Find Posts By Topic

Bruce Lee’s Seattle days subject of most-watched video in 2014

A story about a martial-arts hero with Seattle roots was Seattle Channel’s most-watched video online in 2014. The CityStream episode with the segment “Do You Know Bruce?” about the Bruce Lee exhibit at Seattle’s Wing Luke Museum, received more than 17,000 plays. Here it is, if you haven’t seen it.

Behind the scenes, this was a fascinating shooting and editing process that spanned more than two weeks under the direction of one of our Emmy-winning photographer/editors Ralph Bevins. Ralph’s crazy about Bruce Lee films, which was great when we needed that perfect shot of a jumping high kick or one-inch punch. He’s seen them all! The last shot Ralph took could be the best, though: a moving, colorful shot of the Bruce Lee mural in Chinatown. But truly, what I thought would be a story all about action and flying fists turned into a heartfelt story about a real Seattle hero.

Lee’s widow, Linda Lee Cadwell, and his daughter, Shannon Lee, spoke to us of the tender man they knew who grew up in Seattle studying philosophy at the UW and teaching kung fu just down the street from the Wing Luke. He was a pioneer in teaching martial arts to non-Chinese people—a very controversial practice at the time—but as Linda explained it, he didn’t judge anyone by race. In fact, he asked her out on their first date to the Space Needle after throwing her to the ground (gently, as she explains it) during a kung fu lesson! Lee’s daughter Shannon is working to establish a stand-alone Bruce Lee museum in Seattle as a tribute to her dad. The Wing exhibit features a number of pictures of Lee with his family along with fascinating pages of his writings and poetry.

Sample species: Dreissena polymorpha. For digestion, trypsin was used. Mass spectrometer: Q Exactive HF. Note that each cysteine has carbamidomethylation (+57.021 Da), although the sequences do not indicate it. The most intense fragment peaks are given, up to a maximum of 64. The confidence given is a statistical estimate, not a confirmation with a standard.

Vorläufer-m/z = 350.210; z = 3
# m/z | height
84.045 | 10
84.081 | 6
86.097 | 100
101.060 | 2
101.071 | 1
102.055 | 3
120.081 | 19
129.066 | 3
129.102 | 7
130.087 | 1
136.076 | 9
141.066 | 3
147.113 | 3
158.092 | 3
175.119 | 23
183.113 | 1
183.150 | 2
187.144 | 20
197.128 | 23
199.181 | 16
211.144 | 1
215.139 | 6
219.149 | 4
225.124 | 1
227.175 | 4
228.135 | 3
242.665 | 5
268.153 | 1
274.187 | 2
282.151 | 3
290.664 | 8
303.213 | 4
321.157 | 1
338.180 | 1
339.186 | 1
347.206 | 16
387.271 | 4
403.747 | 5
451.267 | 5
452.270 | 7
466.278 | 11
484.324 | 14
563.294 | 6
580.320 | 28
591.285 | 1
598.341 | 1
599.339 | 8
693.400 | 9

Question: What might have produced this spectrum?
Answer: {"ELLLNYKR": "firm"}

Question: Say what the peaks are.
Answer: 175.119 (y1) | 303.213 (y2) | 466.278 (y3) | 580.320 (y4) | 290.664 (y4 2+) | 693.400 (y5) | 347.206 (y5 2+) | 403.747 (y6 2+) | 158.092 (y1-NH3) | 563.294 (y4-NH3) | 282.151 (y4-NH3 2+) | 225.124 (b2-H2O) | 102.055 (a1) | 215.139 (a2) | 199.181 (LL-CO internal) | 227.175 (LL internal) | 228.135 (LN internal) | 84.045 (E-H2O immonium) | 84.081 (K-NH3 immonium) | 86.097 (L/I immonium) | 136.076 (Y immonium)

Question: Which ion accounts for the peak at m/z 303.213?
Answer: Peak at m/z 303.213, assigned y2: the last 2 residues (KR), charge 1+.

Every person I interviewed about Lee, including his best friend, Taky Kimura, as well as Seattle City Councilmembers Bruce Harrell and Nick Licata, saw him not as a martial arts superstar, but as a person who really expressed the culture of Seattle—to be open, generous and incredibly innovative.

If you haven’t watched the story or seen the exhibit, check them out. Both offer an up-close look at Bruce Lee’s story and how Seattle helped shape the person he would become. You’ll understand more about him and Seattle than you might have thought was possible. But then again, as Bruce Lee himself put it, “There are no limits. There are only plateaus, and you must not stay there, you must go beyond them.”

Brian Callanan is Seattle Channel’s public affairs host. He worked with photographer/editor Ralph Bevins to produce the segment about the Bruce Lee exhibit.